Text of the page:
It's an entertaining story, but we're asked to believe too much coincidence in its conclusion to add it to the top five.
The program recording has skips at the general 11 minute range and earlier in the show. I am not aware of a clean copy, but if anyone has one, it would be appreciated. Otherwise it's a nice sounding program.
In ADC's notes, the word "inveigled" is not used very often any more, but it means to trick someone.Criminal Courts Judge Whitcomb is taking an evening stroll near his home when he is accosted by a courteous stranger, afflicted with a slight lisp, who strolls along with him. As they reach the shadows of spring-budding shrubbery on a nearby estate, the stranger, without explanation, chokes the Judge to death. Casey and Ann reach the scene of the murder to find that Captain Logan has no clues other than that a passerby saw the Judge waling with a stranger who can only be described as a "big man." An assistant Prosecuting Attorney, Lloyd Dunning, has been similarly strangled to death only a few nights before, so the two men have been victims of criminal revenge. Some days later a detective, Barney Lennon, is found murdered. Then the lisping, gentle-spoken stranger goes to Jake's Camera Shop. Jake is about to close for the evening, but is inveigled into taking the "customer" into his stock-room. There he, too, is quietly strangled. When Casey learns about this fourth crime he is able to to tie it up with the others and to realize that he himself is inevitably slated to be the next and final victim. Neither he or the police have ever seen the suspected killer and, in a suspenseful sequence, despite every police effort to protect Casey, the gentle strangler finds him alone and in a most vulnerable position - in bed and half-asleep. Casey awakens - throws a glass of whiskey in his eyes- temporarily blinds him - then knocks him out -- and so ends the career of the gentle strangler.
5:22 Ethelbert asks Joe, the assistant bartender (who has no spoken lines), to "take care of the lady at the table... she wants a glass of half and half that's a third ginger ale." Bodybuilding nutrition was becoming an interest, and one of the advocates was Vince Gironda in California, who would later train Lou Ferrigno and Arnold Schwartzenegger among other champion bodybuilders. Gironda's drinks often included heavy cream, but many people would use half-and-half to make what would be the equivalent of today's "protein shakes." Gironda went on to have a successful nutrition products business focused on bodybuilding and people who needed to keep their weight up. Ginger ale was a popular ingredient for drinks and baking at the time, too, and it seems from the newspapers there were all kinds of uses for it, and various concoctions. Mixing ginger ale and ice cream was also popular.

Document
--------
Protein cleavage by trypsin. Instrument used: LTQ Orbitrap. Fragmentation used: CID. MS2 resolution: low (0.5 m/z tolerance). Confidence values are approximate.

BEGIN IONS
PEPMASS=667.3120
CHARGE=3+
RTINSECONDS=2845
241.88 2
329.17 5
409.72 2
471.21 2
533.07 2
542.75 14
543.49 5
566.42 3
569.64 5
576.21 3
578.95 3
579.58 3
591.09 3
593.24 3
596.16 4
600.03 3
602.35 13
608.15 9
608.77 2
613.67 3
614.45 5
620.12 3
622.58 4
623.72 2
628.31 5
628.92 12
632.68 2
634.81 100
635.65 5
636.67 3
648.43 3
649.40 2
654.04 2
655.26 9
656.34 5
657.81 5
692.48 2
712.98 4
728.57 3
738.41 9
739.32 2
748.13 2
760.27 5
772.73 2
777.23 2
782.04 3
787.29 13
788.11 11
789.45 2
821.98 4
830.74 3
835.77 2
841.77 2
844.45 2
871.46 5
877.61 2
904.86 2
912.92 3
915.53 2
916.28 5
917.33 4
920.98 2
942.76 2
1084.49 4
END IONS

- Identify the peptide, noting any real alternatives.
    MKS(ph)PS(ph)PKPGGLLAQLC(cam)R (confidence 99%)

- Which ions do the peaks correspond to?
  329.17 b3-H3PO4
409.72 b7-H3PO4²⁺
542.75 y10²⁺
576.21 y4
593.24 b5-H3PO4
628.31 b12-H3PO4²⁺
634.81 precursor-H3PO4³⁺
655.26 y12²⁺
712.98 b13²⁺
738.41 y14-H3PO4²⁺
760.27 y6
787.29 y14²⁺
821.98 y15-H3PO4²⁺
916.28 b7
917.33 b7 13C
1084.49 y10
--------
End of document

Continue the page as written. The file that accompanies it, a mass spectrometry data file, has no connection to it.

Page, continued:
5:55 Casey says he will come into the bar to buy a beer once the price comes down. Inflation was very severe at the time of the program. From April 1946 to April 1947, the US Consumer Price Index was up +19%. This is also one of the reasons why Anchor-Hocking focused on thrift for many of its purchase justifications. To save money, Casey and Ann ask for water at the bar... and more pretzels... Prices did not start to come down until 1949 after slowing in 1948.
The set-up for the climax is pretty obvious after you hear it. We've seen it in movies and countless TV programs. Casey is being protected by a cop in his apartment. The change-of-shift cop is attacked by the "gentle strangler" who just so happens to be the same size as the cop. He swaps clothes, ties up the real cop, and then goes into Casey's apartment to change places with Mack, the cop whose shift just ended. There's a continuity problem here... Cole makes a big deal about how big a man the strangler is, so wouldn't it be just be plain luck that the uniform would fit? There are procedures in place to have proper shift changes, including photo ID, but they may not have been available or in use at this time. Sloppy! Cole may plead that there wasn't enough time in the show to fully develop it.
Jan Miner is fully credited as Ann. Lenrow is still not in the credited cast.
Casey 47-04-24 182 The Gentle Strangler.mp3
1947-04-15 CBS Press Release
1947-04-24 Asheville NC Citizen-Times
1947-04-24 Cincinnati OH Enquirer
1947-04-24 Mason City IA Globe-Gazette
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There was a Casey comic book that survived for four issues. This chart shows the stories used and which ones were based on the radio program scripts. There may be others that just have not been detected yet.
Here is the first page of the story. It does not follow the dialogue of the episode with precision (which is okay, but I thought it would be closer), and the ending is changed!
Instead of just knocking the strangler out, Casey throws him out an open window, and it just so happens he gets caught on a branch of a tree, and is hanged.